Given the above, the smart choice is to use the programming language that has most pre-built components for your needs. For example, it’s almost a no-brainer that if you are doing machine learning, Python or R are the better choice. That’s not really related to programming languages, but to the fact that Python has the most diverse, production grade libraries related to data analysis and machine learning.

Luckily enough, most languages do have frameworks. Once you’re done with learning the basic syntax, spend some time in learning the most popular/suitable framework for your needs. See how it feels.

This brings me to the last feature, full solutions, and slowly to the point why PHP still matters. Most problems are not that unique in the programming world. For example, I have been making a living in the last 10 years by mostly building e-commerce stores. While each store is unique, there is a lot that is common to all of them. So then it only feels natural to ask the question whether you can start from a “base” e-commerce store and build from there. And of course you can. And here is where PHP shines.

Mostly because PHP is almost as old as the modern web, there are a lot of full production grade solutions built with it. For example, most of the popular open source e-commerce solutions (Magento, Open Cart, Presta), are built in PHP. Then there is the hugely popular WordPress on which you can build a blog or any presentation/content site really. If WordPress looks like too restrictive to manage your content site, then there is always Drupal. Now since e-commerce and content sites cover maybe 80% of the sites that are out there, that’s a huge part. And of course, there are solutions for forums, mail clients, database admins and many others, but they don’t seem like the kind of things one would build nowadays.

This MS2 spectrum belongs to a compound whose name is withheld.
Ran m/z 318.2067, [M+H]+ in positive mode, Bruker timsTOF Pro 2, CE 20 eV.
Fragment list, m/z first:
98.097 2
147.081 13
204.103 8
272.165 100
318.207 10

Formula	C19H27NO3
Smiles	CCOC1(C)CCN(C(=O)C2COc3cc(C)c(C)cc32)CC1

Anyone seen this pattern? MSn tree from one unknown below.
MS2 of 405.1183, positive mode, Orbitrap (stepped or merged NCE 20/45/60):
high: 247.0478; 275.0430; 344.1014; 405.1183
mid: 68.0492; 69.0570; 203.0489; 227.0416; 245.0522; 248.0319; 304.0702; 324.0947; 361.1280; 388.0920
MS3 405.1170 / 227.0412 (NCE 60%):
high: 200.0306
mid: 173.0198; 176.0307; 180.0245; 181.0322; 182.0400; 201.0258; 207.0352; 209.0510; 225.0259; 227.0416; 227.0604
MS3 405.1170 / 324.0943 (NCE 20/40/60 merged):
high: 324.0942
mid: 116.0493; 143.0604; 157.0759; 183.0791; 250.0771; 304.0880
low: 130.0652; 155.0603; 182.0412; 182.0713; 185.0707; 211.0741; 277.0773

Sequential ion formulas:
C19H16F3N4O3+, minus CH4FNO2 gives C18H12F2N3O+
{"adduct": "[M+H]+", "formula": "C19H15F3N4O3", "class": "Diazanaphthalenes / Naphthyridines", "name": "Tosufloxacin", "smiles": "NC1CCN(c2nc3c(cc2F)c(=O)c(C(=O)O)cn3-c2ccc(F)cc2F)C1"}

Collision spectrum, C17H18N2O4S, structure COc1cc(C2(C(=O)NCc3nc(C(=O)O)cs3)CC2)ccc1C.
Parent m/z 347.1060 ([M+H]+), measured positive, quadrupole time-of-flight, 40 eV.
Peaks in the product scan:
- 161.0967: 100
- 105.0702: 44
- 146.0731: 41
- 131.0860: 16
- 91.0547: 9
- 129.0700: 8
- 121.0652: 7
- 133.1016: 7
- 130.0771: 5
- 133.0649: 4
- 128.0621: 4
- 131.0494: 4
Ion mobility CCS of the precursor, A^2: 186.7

Given that with PHP, you have pre-built solutions, it only makes sense to use them when the requirements match. There are a few arguments against it that I will try to defer….

  • “I can build a blog from scratch in X hours/days”. Yeah, “a blog”. But you definitely cannot build WordPress, with all the flexibility it offers.
  • Popular software like WordPress or Magento have a huge marketplace aroud them. You can buy a jaw-dropping theme for WordPress to have a great design for a few dollars. You can buy integrations with your preffered payment gateway for Magento at a small fraction of the cost to build it. Try that with your custom solution.
  • You can add more people to the team by simply searching for people with experience on the platform, very low learning curve.
  • “But I organise my code better, make it faster, more readable”. Most of the time this is simply not true. But even if it is, an effort a few orders of magnitude higher rarely makes sense business-wise.
  • “But Amazon, Facebook, Google, [Insert big brand here] do not use a pre-built solution”. This is totally correct. There is a point when maybe it makes sense to move to a custom solution. But that should be done when you are able to have a team of top-level developers and a huge budget. Trying to prototype a solution with not enough time and a team of juniors will end up in a disaster. Also keep in mind that some of the solutions used by the big companies are custom just because they started that way and never made the switch.

Overall, I feel comfortable with PHP as I can use software like Magento and WordPress to kick-start my efforts. It’s a no-brainer for me to use those when requirements match. What about custom solutions? I still prefer PHP. As I was stating in the beginning,  good software is about organising the code correctly. I can do this in PHP as well as I could do it in other languages. I can also use a decent framework (preferring Laravel) as well as any other. But I am faster with PHP and Laravel as I have used them for years, so I am lazy enough to not switch to something else just do implement the same thing differently. The only valid reason for which I use another language is when that language offers a great deal of libraries to help with the problem at hand, libraries that are missing/are inferior in PHP. And in that case, I only need to get over the syntax errors and language quirks. Most programming languages are similar anyway.